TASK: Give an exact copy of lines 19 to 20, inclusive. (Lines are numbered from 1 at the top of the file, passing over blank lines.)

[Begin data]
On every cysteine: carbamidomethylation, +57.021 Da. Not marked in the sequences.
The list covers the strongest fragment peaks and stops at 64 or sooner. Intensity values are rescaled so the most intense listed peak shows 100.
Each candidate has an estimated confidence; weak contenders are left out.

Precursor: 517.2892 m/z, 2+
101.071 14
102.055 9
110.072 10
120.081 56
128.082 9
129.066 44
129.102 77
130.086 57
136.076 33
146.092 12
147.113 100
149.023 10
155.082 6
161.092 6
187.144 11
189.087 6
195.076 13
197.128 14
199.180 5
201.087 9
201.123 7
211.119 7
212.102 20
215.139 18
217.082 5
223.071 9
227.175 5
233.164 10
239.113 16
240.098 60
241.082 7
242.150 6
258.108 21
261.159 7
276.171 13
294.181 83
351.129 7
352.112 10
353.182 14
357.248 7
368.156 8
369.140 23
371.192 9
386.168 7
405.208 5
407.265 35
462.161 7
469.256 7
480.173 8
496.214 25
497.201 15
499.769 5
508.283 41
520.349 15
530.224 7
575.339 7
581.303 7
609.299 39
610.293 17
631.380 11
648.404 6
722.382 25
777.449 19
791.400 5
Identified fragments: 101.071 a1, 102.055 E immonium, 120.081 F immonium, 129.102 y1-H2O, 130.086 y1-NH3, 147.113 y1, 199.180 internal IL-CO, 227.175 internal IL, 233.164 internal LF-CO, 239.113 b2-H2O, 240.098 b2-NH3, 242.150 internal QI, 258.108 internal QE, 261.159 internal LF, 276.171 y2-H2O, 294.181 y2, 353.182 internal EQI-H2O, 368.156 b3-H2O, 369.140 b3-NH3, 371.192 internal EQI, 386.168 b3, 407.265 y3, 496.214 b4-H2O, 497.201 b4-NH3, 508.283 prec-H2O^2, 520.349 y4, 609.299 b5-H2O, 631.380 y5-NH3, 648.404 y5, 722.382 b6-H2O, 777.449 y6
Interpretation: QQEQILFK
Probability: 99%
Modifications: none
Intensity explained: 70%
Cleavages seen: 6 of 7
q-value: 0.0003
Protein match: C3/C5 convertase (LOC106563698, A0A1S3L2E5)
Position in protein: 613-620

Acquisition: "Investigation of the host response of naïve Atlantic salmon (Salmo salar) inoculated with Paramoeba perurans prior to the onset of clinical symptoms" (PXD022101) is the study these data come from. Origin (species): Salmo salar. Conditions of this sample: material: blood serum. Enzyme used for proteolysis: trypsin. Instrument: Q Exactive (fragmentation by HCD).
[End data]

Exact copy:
187.144 11
189.087 6